From Motherboard comes this description of what may turn out to be the newest entry on the periodic table, newly synthesized element 117, created by researchers at the GSI Helmholtz Centre for Heavy Ion Research of Darmstadt, Germany, and described in results published this week in Physical Review Letters. From the article: "Element 117 has been temporarily given the very literal name ununseptium (one-one-seven in Latin), and will only honored with a real name once the the International Union of Pure and Applied Physics and Chemistry (IUPAPC) confirms its synthesis at the GSI accelerator. Ununseptium is 40 percent heavier than lead, making it on par with the heaviest atoms ever observed. ... Its properties seem to confirm that the existence of the so-called “island of stability”—a theory suggesting that the half-lives of superheavy isotopes will lengthen as their atomic numbers increase further away from uranium. Any element with an atomic number greater than 103 is considered superheavy (or in the 'transactinide class,' if you prefer the scientific jargon). Transactinides can only be observed artificially in a laboratory, and synthesizing them is no easy task." Note: that "real name" process isn't a mere formality; just a few years ago, another attempt to synthesize a 117th element looked promising enough to be declared done, but could not be confirmed with the IUPAPC's tests.
United States

"Smart" Gun Seller Gets the Wrong Kind of Online Attention 1374

Posted by timothy
from the or-maybe-that's-exactly-the-right-kind dept.
R3d M3rcury (871886) writes "How's this for a good idea? A gun that won't fire unless it's within 10 inches of a watch? That's the iP1 from Armatrix. Of course, don't try to sell it here in the United States." From the NY Times article linked: "[Armatrix employee] Belinda Padilla does not pick up unknown calls anymore, not since someone posted her cellphone number on an online forum for gun enthusiasts. Then someone snapped pictures of the address where she has a P.O. box and put those online, too. In a crude, cartoonish scrawl, this person drew an arrow to the blurred image of a woman passing through the photo frame. 'Belinda?" the person wrote. "Is that you?" ... "I have no qualms with the idea of personally and professionally leveling the life of someone who has attempted to profit from disarming me and my fellow Americans," one commenter wrote." The article paints a fairly rosy picture of the particular technology that Armatrix is pushing, but their ID-checking gun seems to default to an unfireable state, which might not always be an attractive feature. And given that at least one state — New Jersey — has hinged a gun law on the commercial availability of these ID-linked guns, it's not surprising that some gun owners dislike a company that advertises this kind of system as "the future of the firearm."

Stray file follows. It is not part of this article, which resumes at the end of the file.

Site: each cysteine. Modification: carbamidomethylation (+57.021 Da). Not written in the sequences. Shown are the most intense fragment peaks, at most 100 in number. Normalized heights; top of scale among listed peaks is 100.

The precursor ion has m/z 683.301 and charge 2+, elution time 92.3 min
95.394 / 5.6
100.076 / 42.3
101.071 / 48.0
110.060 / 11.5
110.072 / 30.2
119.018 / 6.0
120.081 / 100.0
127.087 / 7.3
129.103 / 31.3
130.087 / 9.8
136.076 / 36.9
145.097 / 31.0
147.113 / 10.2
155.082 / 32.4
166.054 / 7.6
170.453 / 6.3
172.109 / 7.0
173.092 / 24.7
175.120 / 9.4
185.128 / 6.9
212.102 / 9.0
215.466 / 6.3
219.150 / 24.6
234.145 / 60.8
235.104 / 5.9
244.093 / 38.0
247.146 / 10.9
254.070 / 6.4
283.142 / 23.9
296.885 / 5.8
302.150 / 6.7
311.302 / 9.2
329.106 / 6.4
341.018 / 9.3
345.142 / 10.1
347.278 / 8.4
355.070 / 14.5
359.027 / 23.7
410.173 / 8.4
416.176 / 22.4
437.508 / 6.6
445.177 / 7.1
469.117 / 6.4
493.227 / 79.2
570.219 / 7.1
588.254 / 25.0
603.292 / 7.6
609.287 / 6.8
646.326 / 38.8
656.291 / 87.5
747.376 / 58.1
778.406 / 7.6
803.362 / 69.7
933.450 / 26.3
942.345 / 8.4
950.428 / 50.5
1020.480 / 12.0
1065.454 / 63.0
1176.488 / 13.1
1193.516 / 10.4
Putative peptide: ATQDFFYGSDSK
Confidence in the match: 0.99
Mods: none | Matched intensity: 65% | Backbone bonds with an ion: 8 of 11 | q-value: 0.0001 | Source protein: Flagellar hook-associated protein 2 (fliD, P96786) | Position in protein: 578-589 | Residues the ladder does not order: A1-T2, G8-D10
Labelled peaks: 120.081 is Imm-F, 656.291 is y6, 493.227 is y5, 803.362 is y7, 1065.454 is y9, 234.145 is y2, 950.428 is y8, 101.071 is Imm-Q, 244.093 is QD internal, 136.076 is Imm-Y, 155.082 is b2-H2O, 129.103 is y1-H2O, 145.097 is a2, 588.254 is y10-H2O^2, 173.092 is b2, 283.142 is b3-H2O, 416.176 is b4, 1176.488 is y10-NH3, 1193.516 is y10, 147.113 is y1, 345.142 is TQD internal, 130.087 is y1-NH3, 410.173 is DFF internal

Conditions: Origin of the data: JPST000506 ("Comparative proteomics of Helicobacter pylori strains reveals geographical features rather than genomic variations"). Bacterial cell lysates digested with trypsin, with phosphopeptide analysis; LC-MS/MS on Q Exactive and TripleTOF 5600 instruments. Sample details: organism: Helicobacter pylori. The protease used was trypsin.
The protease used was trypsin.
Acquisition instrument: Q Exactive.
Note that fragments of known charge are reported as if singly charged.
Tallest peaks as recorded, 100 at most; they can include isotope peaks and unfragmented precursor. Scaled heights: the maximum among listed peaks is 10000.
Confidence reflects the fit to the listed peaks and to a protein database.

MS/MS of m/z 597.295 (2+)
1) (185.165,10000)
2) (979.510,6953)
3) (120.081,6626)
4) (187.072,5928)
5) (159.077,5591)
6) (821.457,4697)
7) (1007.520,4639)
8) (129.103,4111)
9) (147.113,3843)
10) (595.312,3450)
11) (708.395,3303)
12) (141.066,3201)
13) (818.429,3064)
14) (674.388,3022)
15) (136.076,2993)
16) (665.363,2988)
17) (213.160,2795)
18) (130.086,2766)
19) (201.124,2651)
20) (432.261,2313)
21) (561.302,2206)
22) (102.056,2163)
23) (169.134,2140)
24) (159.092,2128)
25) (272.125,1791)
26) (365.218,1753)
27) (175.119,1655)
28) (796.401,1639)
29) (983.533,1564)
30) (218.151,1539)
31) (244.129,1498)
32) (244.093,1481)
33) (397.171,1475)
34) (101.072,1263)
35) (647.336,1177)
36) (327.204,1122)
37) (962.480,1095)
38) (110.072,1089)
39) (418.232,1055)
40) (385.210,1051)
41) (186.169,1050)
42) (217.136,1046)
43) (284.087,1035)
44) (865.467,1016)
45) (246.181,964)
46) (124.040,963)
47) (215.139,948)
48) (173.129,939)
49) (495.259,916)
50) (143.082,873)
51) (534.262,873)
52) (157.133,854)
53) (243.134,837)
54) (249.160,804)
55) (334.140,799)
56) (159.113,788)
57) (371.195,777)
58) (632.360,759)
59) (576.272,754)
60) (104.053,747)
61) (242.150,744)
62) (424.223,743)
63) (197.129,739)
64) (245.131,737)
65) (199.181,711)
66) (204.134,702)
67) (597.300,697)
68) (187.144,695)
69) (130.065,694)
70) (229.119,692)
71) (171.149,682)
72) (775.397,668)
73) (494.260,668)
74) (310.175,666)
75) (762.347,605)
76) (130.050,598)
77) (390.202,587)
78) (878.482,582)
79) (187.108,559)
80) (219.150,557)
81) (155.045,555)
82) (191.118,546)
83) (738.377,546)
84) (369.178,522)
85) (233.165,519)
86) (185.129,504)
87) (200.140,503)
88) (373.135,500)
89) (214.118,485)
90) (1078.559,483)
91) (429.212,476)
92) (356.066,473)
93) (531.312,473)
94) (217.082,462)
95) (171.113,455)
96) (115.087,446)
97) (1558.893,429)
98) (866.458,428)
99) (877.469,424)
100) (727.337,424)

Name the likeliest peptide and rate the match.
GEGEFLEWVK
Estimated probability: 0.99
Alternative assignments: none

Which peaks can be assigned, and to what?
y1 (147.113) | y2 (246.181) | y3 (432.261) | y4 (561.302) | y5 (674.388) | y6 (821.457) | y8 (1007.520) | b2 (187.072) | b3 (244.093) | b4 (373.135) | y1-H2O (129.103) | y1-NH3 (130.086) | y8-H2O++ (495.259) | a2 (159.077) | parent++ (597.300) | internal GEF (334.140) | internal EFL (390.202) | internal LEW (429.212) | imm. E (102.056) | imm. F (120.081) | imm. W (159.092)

Power

The Koch Brothers Attack On Solar Energy 769

Posted by samzenpus
from the there-goes-the-sun dept.
Hugh Pickens DOT Com (2995471) writes "The NYT writes in an editorial that for the last few months, the Koch brothers and their conservative allies in state government have been spending heavily to fight incentives for renewable energy, by pushing legislatures to impose a surtax on this increasingly popular practice, hoping to make installing solar panels on houses less attractive. 'The coal producers' motivation is clear: They see solar and wind energy as a long-term threat to their businesses. That might seem distant at the moment, when nearly 40 percent of the nation's electricity is still generated by coal, and when less than 1 percent of power customers have solar arrays. But given new regulations on power-plant emissions of mercury and other pollutants, and the urgent need to reduce global warming emissions, the future clearly lies with renewable energy.' For example, the Arizona Public Service Company, the state's largest utility, funneled large sums through a Koch operative to a nonprofit group that ran an ad claiming net metering would hurt older people on fixed incomes (video) by raising electric rates. The ad tried to link the requirement to President Obama. Another Koch ad likens the renewable-energy requirement to health care reform, the ultimate insult in that world. 'Like Obamacare, it's another government mandate we can't afford,' the narrator says. 'That line might appeal to Tea Partiers, but it's deliberately misleading,' concludes the editorial. 'This campaign is really about the profits of Koch Carbon and the utilities, which to its organizers is much more important than clean air and the consequences of climate change.'"
IT

HealthCare.gov Back-End Status: See You In September 251

Posted by Soulskill
from the later-than-sooner dept.
theodp writes: "The consumer-facing parts of the Obamacare website may now work (most of the time) for people buying insurance, writes Politico, but beneath the surface, HealthCare.gov is still missing massive, critical pieces that are essential for key functions such as accurately paying insurers — and the deadline for finishing them keeps slipping. Without a fully built and operational system, federal officials can't determine how many of the 8 million Obamacare sign-ups announced last week will have actually paid their premiums. The Obama administration earlier this month indicated that insurers will continue to be paid through an 'interim' accounting process — pretty much a spreadsheet and some informed estimates — until at least September, when what is being called 'the mother of all reconciliations' will be conducted, which some fear could reveal the need for a massive correction and rate adjustments. Still, Oregon decided Friday to switch to Healthcare.gov from its own nothing-wrong-that-$78-million-couldn't-fix Cover Oregon online healthcare exchange."